The United Nations Climate Change Conference (COP26), which starts Oct. 31 in Glasgow, has been billed as a “turning point” for humanity and the “last, best chance” of averting climate disaster. And given the growing awareness of the central role that food and agricultural systems play in climate change—both as a cause and as part of a potential solution—many activists say that the sector is not as big a piece of the COP26 agenda as it should be. (No paywall)
The agriculture ministers of Canada, Mexico, and the United States described national initiatives to boost productivity and slow global warming at the World Food Prize symposium on Thursday, with U.S. Agriculture Secretary Tom Vilsack saying, "There's a tremendous opportunity for North America to lead the world." While he called for being tolerant of different approaches to climate mitigation, Vilsack was clear that in his view, the U.S. high-technology approach is the best.
While Democratic leaders in Congress are trying to scale down the cost of President Biden's social welfare and climate change bill, it is important to make "bold investments ... that expand climate-smart agriculture practices," said two House Democrats. The members of the House Agriculture Committee said the money should be funneled through voluntary programs already offered by the USDA.
A $10 million project will sample, measure, and monitor the amount of soil carbon in environmentally fragile cropland idled as part of the Conservation Reserve, said the USDA on Tuesday. Earlier this year, the agency said it would harness the reserve to mitigate climate change by paying landowners to implement climate-smart practices.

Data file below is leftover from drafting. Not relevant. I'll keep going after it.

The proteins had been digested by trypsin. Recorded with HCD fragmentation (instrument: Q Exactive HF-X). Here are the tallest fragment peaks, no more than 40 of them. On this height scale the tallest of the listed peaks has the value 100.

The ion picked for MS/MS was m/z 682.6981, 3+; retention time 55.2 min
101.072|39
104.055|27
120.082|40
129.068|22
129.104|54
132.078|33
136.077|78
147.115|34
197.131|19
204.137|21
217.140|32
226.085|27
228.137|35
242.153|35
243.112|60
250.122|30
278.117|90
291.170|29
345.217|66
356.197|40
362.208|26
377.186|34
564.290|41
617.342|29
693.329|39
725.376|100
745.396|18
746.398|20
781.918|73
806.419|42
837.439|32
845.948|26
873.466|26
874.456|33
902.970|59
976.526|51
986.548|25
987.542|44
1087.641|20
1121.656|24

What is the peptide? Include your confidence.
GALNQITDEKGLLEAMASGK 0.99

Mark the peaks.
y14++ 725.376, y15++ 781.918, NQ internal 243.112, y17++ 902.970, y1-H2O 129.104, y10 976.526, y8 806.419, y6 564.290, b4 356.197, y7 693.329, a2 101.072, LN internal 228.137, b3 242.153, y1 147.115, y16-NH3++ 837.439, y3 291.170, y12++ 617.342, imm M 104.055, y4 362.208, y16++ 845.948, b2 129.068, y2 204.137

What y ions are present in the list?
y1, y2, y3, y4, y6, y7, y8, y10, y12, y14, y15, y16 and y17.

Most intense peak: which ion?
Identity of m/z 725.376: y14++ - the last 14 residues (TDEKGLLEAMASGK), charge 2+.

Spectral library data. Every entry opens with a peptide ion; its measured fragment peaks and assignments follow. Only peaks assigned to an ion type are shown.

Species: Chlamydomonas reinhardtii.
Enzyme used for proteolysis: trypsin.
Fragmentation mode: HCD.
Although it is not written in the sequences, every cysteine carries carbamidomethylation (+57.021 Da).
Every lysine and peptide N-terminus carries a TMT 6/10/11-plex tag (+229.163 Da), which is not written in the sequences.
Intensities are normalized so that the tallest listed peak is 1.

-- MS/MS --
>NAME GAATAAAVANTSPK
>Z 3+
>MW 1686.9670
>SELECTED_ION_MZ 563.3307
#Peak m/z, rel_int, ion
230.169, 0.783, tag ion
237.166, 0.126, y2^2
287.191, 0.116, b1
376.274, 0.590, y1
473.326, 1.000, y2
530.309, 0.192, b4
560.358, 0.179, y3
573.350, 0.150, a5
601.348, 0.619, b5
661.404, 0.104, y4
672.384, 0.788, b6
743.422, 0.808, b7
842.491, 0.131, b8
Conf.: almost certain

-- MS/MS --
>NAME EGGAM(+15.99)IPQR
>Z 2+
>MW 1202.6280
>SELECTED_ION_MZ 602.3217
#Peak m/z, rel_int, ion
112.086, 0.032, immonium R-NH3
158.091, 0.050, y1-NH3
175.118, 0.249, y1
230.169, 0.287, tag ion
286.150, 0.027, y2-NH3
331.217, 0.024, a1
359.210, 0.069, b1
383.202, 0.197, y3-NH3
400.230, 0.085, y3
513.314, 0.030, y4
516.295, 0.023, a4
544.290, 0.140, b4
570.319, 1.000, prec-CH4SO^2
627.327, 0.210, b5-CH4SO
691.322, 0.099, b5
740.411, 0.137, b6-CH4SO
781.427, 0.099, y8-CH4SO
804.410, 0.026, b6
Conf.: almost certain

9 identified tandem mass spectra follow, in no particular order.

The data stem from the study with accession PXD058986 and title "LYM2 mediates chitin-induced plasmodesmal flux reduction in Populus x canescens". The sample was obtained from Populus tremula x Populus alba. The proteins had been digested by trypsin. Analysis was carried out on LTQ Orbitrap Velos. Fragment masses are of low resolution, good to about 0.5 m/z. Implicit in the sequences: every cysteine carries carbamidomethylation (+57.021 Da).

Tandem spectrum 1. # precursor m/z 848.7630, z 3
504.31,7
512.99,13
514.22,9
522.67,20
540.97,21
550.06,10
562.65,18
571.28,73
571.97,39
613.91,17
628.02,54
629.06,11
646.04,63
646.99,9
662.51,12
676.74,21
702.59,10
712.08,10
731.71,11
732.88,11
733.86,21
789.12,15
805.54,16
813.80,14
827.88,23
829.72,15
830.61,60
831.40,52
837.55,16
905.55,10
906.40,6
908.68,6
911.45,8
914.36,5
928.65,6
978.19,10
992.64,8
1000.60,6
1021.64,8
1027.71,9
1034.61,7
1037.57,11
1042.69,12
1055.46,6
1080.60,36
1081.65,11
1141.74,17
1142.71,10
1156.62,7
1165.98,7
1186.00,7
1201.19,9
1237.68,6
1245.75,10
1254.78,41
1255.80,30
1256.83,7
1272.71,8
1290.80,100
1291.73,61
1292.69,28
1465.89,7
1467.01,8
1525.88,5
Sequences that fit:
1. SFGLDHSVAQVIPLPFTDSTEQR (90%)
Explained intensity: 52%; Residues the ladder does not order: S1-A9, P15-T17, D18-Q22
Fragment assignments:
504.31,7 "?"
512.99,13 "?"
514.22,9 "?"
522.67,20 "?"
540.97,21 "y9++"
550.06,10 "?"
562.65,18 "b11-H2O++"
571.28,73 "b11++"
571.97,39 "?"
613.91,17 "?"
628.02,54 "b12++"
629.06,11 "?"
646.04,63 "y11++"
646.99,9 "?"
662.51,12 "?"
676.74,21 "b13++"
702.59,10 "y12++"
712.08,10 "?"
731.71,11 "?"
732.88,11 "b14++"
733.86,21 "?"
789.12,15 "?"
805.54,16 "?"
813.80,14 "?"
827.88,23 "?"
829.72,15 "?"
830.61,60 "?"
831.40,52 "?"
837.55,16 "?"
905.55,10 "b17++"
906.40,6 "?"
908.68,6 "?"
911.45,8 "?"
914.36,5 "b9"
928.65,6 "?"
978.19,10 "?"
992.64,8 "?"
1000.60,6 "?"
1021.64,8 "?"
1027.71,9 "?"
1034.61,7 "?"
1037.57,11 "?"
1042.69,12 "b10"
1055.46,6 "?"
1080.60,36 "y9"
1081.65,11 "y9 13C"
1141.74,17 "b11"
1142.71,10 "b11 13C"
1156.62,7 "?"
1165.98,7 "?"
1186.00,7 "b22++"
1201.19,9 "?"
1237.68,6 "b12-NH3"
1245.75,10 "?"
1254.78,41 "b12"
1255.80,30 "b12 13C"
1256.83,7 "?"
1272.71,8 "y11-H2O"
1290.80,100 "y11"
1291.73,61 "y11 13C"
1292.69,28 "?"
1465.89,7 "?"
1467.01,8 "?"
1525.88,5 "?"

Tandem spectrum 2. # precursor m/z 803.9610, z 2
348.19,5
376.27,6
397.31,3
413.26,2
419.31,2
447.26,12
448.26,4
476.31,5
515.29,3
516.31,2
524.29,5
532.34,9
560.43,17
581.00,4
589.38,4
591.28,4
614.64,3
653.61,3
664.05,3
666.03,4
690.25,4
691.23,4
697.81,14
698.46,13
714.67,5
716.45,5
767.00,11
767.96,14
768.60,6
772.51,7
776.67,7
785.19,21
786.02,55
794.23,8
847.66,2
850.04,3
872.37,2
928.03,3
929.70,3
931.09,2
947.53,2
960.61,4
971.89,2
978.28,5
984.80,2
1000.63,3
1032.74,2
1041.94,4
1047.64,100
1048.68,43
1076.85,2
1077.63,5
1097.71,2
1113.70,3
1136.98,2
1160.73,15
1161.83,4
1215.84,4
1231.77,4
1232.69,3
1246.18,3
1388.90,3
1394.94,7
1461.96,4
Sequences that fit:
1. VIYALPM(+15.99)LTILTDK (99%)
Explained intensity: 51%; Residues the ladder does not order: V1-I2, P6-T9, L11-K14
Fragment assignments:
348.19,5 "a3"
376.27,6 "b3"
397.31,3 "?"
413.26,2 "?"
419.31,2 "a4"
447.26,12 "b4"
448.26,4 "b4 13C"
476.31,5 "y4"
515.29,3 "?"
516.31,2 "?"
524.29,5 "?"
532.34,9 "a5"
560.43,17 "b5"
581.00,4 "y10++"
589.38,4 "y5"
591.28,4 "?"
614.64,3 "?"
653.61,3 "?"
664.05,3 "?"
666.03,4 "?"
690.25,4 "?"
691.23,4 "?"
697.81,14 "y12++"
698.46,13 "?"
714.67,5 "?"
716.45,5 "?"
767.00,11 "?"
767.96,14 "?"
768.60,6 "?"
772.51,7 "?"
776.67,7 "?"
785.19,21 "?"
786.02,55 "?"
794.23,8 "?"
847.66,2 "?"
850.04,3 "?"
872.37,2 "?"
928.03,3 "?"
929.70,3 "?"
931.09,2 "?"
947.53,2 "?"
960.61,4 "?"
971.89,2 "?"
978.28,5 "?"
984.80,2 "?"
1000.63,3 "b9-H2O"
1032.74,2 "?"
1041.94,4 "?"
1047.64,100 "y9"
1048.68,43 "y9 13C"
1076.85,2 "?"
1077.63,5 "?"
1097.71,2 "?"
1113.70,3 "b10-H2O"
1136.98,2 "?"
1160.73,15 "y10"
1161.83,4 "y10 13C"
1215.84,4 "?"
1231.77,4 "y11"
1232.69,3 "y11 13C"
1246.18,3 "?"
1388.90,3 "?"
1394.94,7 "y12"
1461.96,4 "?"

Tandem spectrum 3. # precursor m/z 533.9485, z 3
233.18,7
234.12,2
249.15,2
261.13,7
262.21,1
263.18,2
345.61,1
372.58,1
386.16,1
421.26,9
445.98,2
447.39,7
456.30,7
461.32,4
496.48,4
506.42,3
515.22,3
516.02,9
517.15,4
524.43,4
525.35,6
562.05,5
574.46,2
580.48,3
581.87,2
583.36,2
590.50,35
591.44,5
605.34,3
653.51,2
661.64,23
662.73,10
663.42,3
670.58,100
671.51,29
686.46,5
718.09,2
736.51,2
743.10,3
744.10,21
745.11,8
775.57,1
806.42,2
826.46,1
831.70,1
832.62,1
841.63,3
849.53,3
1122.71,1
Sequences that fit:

At the same time farm-state lawmakers are trying to add $2 billion to $3 billion a year to USDA conservation programs, a coalition of farmers and ag groups says the price tag for climate mitigation on the farm should be much higher —$100 per acre or $40 billion a year when fully implemented. No paywall
The USDA will put a "significant" amount of money into large-scale pilot projects of climate-smart agricultural practices to create new markets for sustainably produced products, said Agriculture Secretary Tom Vilsack on Wednesday. In announcing the initiative, which would go into effect next year, he painted dollar signs on his picture of climate mitigation.
The government needs to quicken the pace of its fuel reduction work in public forests at the same time that it marshals enough crews to fight wildfires, said Forest Service chief Randy Moore at a House hearing on Wednesday. "The sobering takeaway: America's forests are in a state of emergency, and it's time to treat them like one."
The ivory-billed woodpecker, America's largest woodpecker, with a 31-inch wingspan, is extinct, said the U.S. Fish and Wildlife Service, ending years of lingering hopes that the "Lord God Bird" had survived deep in southern bottomland forests. The ivory-bill was one of 23 species declared extinct on Wednesday, 11 of them birds.
Farmers and landowners would share a combined $5 billion in payments for planting cover crops to reduce soil erosion and nutrient runoff under a proposal written by farm state Democrats in the Senate and House. The package would also boost spending on a handful of existing stewardship programs for total outlays of $28 billion.